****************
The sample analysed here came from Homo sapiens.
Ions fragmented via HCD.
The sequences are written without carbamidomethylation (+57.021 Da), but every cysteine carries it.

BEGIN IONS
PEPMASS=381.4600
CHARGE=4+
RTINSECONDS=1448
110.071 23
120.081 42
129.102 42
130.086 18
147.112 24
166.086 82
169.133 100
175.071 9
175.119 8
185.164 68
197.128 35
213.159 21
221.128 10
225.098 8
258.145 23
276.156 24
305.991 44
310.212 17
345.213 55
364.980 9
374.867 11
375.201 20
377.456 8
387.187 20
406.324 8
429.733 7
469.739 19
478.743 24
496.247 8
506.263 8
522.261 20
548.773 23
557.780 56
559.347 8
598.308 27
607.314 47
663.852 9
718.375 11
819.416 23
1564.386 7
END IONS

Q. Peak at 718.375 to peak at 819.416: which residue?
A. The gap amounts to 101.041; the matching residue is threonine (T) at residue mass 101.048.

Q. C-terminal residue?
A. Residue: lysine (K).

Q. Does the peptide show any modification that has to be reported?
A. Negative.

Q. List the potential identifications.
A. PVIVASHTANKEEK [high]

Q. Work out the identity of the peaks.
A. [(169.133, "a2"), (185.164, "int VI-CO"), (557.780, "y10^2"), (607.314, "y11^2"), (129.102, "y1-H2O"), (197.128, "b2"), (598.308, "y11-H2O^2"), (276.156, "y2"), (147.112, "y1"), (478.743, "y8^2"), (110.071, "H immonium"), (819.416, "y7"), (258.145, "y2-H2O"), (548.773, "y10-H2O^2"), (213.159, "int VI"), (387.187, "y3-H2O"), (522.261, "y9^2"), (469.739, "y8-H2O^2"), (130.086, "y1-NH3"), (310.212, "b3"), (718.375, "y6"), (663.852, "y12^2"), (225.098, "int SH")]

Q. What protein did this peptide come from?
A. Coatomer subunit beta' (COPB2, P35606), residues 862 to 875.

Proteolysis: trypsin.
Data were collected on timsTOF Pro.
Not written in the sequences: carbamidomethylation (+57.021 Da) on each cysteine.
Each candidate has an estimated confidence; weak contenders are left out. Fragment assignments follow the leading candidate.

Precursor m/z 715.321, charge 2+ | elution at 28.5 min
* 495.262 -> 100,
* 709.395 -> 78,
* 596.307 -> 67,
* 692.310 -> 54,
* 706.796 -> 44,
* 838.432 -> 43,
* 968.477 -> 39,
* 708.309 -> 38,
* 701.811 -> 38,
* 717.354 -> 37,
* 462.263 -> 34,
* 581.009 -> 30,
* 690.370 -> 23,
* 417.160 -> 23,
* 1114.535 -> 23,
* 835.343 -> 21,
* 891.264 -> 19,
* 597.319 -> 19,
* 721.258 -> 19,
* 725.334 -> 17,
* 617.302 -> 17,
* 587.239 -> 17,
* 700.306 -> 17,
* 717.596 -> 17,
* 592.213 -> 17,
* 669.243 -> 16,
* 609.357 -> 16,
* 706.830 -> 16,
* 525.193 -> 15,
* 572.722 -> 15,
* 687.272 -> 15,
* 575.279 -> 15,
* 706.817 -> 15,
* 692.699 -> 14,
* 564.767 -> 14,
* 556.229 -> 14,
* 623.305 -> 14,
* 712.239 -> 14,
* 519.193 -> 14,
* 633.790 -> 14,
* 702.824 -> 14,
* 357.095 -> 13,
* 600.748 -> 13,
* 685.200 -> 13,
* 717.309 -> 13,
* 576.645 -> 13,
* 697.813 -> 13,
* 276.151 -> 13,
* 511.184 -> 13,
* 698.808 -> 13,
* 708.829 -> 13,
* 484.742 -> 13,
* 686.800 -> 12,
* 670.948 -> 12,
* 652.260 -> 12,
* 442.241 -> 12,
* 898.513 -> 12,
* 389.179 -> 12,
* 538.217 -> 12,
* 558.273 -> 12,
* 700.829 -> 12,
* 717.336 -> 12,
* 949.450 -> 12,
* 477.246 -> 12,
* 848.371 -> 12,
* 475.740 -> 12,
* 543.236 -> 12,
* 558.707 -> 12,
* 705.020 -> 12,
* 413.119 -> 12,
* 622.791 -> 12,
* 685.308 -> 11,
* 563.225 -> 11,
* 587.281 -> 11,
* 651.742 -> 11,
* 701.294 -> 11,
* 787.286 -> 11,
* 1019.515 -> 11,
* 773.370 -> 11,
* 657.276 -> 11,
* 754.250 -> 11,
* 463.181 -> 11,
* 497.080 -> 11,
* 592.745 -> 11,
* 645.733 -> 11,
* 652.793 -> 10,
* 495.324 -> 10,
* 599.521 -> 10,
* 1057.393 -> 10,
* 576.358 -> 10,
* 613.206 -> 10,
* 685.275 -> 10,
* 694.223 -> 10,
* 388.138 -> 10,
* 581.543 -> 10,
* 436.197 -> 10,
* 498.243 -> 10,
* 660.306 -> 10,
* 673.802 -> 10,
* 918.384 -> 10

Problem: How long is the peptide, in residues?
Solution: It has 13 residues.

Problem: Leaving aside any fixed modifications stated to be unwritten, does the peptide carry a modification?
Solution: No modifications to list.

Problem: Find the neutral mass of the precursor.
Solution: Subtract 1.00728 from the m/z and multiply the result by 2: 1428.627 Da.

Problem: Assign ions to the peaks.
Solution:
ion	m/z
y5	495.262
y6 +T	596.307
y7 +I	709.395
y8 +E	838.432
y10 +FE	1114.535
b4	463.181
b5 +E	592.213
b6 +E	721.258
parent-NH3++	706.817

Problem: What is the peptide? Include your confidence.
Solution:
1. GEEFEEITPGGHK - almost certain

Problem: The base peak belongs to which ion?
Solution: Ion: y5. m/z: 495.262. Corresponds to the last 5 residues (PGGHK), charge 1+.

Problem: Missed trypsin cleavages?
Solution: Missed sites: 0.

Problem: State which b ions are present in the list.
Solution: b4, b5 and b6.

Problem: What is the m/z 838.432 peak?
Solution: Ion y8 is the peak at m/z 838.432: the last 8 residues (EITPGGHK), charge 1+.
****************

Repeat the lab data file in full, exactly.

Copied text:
The sample analysed here came from Homo sapiens.
Ions fragmented via HCD.
The sequences are written without carbamidomethylation (+57.021 Da), but every cysteine carries it.

BEGIN IONS
PEPMASS=381.4600
CHARGE=4+
RTINSECONDS=1448
110.071 23
120.081 42
129.102 42
130.086 18
147.112 24
166.086 82
169.133 100
175.071 9
175.119 8
185.164 68
197.128 35
213.159 21
221.128 10
225.098 8
258.145 23
276.156 24
305.991 44
310.212 17
345.213 55
364.980 9
374.867 11
375.201 20
377.456 8
387.187 20
406.324 8
429.733 7
469.739 19
478.743 24
496.247 8
506.263 8
522.261 20
548.773 23
557.780 56
559.347 8
598.308 27
607.314 47
663.852 9
718.375 11
819.416 23
1564.386 7
END IONS

Q. Peak at 718.375 to peak at 819.416: which residue?
A. The gap amounts to 101.041; the matching residue is threonine (T) at residue mass 101.048.

Q. C-terminal residue?
A. Residue: lysine (K).

Q. Does the peptide show any modification that has to be reported?
A. Negative.

Q. List the potential identifications.
A. PVIVASHTANKEEK [high]

Q. Work out the identity of the peaks.
A. [(169.133, "a2"), (185.164, "int VI-CO"), (557.780, "y10^2"), (607.314, "y11^2"), (129.102, "y1-H2O"), (197.128, "b2"), (598.308, "y11-H2O^2"), (276.156, "y2"), (147.112, "y1"), (478.743, "y8^2"), (110.071, "H immonium"), (819.416, "y7"), (258.145, "y2-H2O"), (548.773, "y10-H2O^2"), (213.159, "int VI"), (387.187, "y3-H2O"), (522.261, "y9^2"), (469.739, "y8-H2O^2"), (130.086, "y1-NH3"), (310.212, "b3"), (718.375, "y6"), (663.852, "y12^2"), (225.098, "int SH")]

Q. What protein did this peptide come from?
A. Coatomer subunit beta' (COPB2, P35606), residues 862 to 875.

Proteolysis: trypsin.
Data were collected on timsTOF Pro.
Not written in the sequences: carbamidomethylation (+57.021 Da) on each cysteine.
Each candidate has an estimated confidence; weak contenders are left out. Fragment assignments follow the leading candidate.

Precursor m/z 715.321, charge 2+ | elution at 28.5 min
* 495.262 -> 100,
* 709.395 -> 78,
* 596.307 -> 67,
* 692.310 -> 54,
* 706.796 -> 44,
* 838.432 -> 43,
* 968.477 -> 39,
* 708.309 -> 38,
* 701.811 -> 38,
* 717.354 -> 37,
* 462.263 -> 34,
* 581.009 -> 30,
* 690.370 -> 23,
* 417.160 -> 23,
* 1114.535 -> 23,
* 835.343 -> 21,
* 891.264 -> 19,
* 597.319 -> 19,
* 721.258 -> 19,
* 725.334 -> 17,
* 617.302 -> 17,
* 587.239 -> 17,
* 700.306 -> 17,
* 717.596 -> 17,
* 592.213 -> 17,
* 669.243 -> 16,
* 609.357 -> 16,
* 706.830 -> 16,
* 525.193 -> 15,
* 572.722 -> 15,
* 687.272 -> 15,
* 575.279 -> 15,
* 706.817 -> 15,
* 692.699 -> 14,
* 564.767 -> 14,
* 556.229 -> 14,
* 623.305 -> 14,
* 712.239 -> 14,
* 519.193 -> 14,
* 633.790 -> 14,
* 702.824 -> 14,
* 357.095 -> 13,
* 600.748 -> 13,
* 685.200 -> 13,
* 717.309 -> 13,
* 576.645 -> 13,
* 697.813 -> 13,
* 276.151 -> 13,
* 511.184 -> 13,
* 698.808 -> 13,
* 708.829 -> 13,
* 484.742 -> 13,
* 686.800 -> 12,
* 670.948 -> 12,
* 652.260 -> 12,
* 442.241 -> 12,
* 898.513 -> 12,
* 389.179 -> 12,
* 538.217 -> 12,
* 558.273 -> 12,
* 700.829 -> 12,
* 717.336 -> 12,
* 949.450 -> 12,
* 477.246 -> 12,
* 848.371 -> 12,
* 475.740 -> 12,
* 543.236 -> 12,
* 558.707 -> 12,
* 705.020 -> 12,
* 413.119 -> 12,
* 622.791 -> 12,
* 685.308 -> 11,
* 563.225 -> 11,
* 587.281 -> 11,
* 651.742 -> 11,
* 701.294 -> 11,
* 787.286 -> 11,
* 1019.515 -> 11,
* 773.370 -> 11,
* 657.276 -> 11,
* 754.250 -> 11,
* 463.181 -> 11,
* 497.080 -> 11,
* 592.745 -> 11,
* 645.733 -> 11,
* 652.793 -> 10,
* 495.324 -> 10,
* 599.521 -> 10,
* 1057.393 -> 10,
* 576.358 -> 10,
* 613.206 -> 10,
* 685.275 -> 10,
* 694.223 -> 10,
* 388.138 -> 10,
* 581.543 -> 10,
* 436.197 -> 10,
* 498.243 -> 10,
* 660.306 -> 10,
* 673.802 -> 10,
* 918.384 -> 10

Problem: How long is the peptide, in residues?
Solution: It has 13 residues.

Problem: Leaving aside any fixed modifications stated to be unwritten, does the peptide carry a modification?
Solution: No modifications to list.

Problem: Find the neutral mass of the precursor.
Solution: Subtract 1.00728 from the m/z and multiply the result by 2: 1428.627 Da.

Problem: Assign ions to the peaks.
Solution:
ion	m/z
y5	495.262
y6 +T	596.307
y7 +I	709.395
y8 +E	838.432
y10 +FE	1114.535
b4	463.181
b5 +E	592.213
b6 +E	721.258
parent-NH3++	706.817

Problem: What is the peptide? Include your confidence.
Solution:
1. GEEFEEITPGGHK - almost certain

Problem: The base peak belongs to which ion?
Solution: Ion: y5. m/z: 495.262. Corresponds to the last 5 residues (PGGHK), charge 1+.

Problem: Missed trypsin cleavages?
Solution: Missed sites: 0.

Problem: State which b ions are present in the list.
Solution: b4, b5 and b6.

Problem: What is the m/z 838.432 peak?
Solution: Ion y8 is the peak at m/z 838.432: the last 8 residues (EITPGGHK), charge 1+.